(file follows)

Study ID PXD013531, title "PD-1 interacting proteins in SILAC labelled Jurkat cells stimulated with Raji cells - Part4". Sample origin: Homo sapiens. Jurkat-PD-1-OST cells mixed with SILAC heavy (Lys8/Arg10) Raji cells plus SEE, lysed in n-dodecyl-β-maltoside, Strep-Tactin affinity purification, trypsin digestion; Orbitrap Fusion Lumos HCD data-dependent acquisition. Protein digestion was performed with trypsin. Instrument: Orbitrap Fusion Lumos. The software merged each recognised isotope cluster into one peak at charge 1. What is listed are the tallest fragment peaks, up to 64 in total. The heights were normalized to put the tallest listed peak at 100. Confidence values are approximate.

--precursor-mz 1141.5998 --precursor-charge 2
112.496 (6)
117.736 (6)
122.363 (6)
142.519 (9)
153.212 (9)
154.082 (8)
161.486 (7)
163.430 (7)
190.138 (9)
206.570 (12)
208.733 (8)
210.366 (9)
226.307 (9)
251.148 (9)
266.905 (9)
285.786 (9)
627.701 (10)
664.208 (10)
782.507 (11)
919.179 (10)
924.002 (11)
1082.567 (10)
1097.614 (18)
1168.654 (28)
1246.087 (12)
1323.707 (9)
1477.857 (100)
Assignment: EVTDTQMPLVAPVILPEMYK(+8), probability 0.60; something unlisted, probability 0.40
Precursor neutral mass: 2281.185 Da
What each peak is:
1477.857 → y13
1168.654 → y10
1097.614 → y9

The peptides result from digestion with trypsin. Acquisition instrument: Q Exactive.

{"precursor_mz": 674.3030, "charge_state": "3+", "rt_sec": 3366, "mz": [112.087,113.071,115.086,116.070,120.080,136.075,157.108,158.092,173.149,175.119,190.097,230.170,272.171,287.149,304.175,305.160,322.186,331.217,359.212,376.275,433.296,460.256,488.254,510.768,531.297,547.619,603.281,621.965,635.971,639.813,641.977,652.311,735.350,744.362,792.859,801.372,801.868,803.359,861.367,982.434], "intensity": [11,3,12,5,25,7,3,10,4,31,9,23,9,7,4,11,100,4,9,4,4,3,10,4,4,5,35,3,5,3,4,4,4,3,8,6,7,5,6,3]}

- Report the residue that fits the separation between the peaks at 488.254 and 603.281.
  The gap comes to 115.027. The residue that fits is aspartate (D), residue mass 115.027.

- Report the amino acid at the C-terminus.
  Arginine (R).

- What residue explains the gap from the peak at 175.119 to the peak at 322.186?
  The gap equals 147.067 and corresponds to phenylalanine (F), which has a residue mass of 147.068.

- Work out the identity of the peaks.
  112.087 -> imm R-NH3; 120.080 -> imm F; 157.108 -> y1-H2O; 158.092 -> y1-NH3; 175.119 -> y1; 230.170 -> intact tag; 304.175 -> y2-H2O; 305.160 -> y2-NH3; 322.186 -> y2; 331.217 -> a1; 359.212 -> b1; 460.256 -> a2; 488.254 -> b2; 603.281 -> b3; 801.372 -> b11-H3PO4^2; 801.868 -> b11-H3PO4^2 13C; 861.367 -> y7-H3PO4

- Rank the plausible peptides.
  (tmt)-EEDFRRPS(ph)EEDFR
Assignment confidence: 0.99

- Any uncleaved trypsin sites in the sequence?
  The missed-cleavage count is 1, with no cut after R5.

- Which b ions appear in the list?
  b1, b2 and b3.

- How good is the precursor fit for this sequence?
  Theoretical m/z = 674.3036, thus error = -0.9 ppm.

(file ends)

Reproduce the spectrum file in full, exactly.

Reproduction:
Study ID PXD013531, title "PD-1 interacting proteins in SILAC labelled Jurkat cells stimulated with Raji cells - Part4". Sample origin: Homo sapiens. Jurkat-PD-1-OST cells mixed with SILAC heavy (Lys8/Arg10) Raji cells plus SEE, lysed in n-dodecyl-β-maltoside, Strep-Tactin affinity purification, trypsin digestion; Orbitrap Fusion Lumos HCD data-dependent acquisition. Protein digestion was performed with trypsin. Instrument: Orbitrap Fusion Lumos. The software merged each recognised isotope cluster into one peak at charge 1. What is listed are the tallest fragment peaks, up to 64 in total. The heights were normalized to put the tallest listed peak at 100. Confidence values are approximate.

--precursor-mz 1141.5998 --precursor-charge 2
112.496 (6)
117.736 (6)
122.363 (6)
142.519 (9)
153.212 (9)
154.082 (8)
161.486 (7)
163.430 (7)
190.138 (9)
206.570 (12)
208.733 (8)
210.366 (9)
226.307 (9)
251.148 (9)
266.905 (9)
285.786 (9)
627.701 (10)
664.208 (10)
782.507 (11)
919.179 (10)
924.002 (11)
1082.567 (10)
1097.614 (18)
1168.654 (28)
1246.087 (12)
1323.707 (9)
1477.857 (100)
Assignment: EVTDTQMPLVAPVILPEMYK(+8), probability 0.60; something unlisted, probability 0.40
Precursor neutral mass: 2281.185 Da
What each peak is:
1477.857 → y13
1168.654 → y10
1097.614 → y9

The peptides result from digestion with trypsin. Acquisition instrument: Q Exactive.

{"precursor_mz": 674.3030, "charge_state": "3+", "rt_sec": 3366, "mz": [112.087,113.071,115.086,116.070,120.080,136.075,157.108,158.092,173.149,175.119,190.097,230.170,272.171,287.149,304.175,305.160,322.186,331.217,359.212,376.275,433.296,460.256,488.254,510.768,531.297,547.619,603.281,621.965,635.971,639.813,641.977,652.311,735.350,744.362,792.859,801.372,801.868,803.359,861.367,982.434], "intensity": [11,3,12,5,25,7,3,10,4,31,9,23,9,7,4,11,100,4,9,4,4,3,10,4,4,5,35,3,5,3,4,4,4,3,8,6,7,5,6,3]}

- Report the residue that fits the separation between the peaks at 488.254 and 603.281.
  The gap comes to 115.027. The residue that fits is aspartate (D), residue mass 115.027.

- Report the amino acid at the C-terminus.
  Arginine (R).

- What residue explains the gap from the peak at 175.119 to the peak at 322.186?
  The gap equals 147.067 and corresponds to phenylalanine (F), which has a residue mass of 147.068.

- Work out the identity of the peaks.
  112.087 -> imm R-NH3; 120.080 -> imm F; 157.108 -> y1-H2O; 158.092 -> y1-NH3; 175.119 -> y1; 230.170 -> intact tag; 304.175 -> y2-H2O; 305.160 -> y2-NH3; 322.186 -> y2; 331.217 -> a1; 359.212 -> b1; 460.256 -> a2; 488.254 -> b2; 603.281 -> b3; 801.372 -> b11-H3PO4^2; 801.868 -> b11-H3PO4^2 13C; 861.367 -> y7-H3PO4

- Rank the plausible peptides.
  (tmt)-EEDFRRPS(ph)EEDFR
Assignment confidence: 0.99

- Any uncleaved trypsin sites in the sequence?
  The missed-cleavage count is 1, with no cut after R5.

- Which b ions appear in the list?
  b1, b2 and b3.

- How good is the precursor fit for this sequence?
  Theoretical m/z = 674.3036, thus error = -0.9 ppm.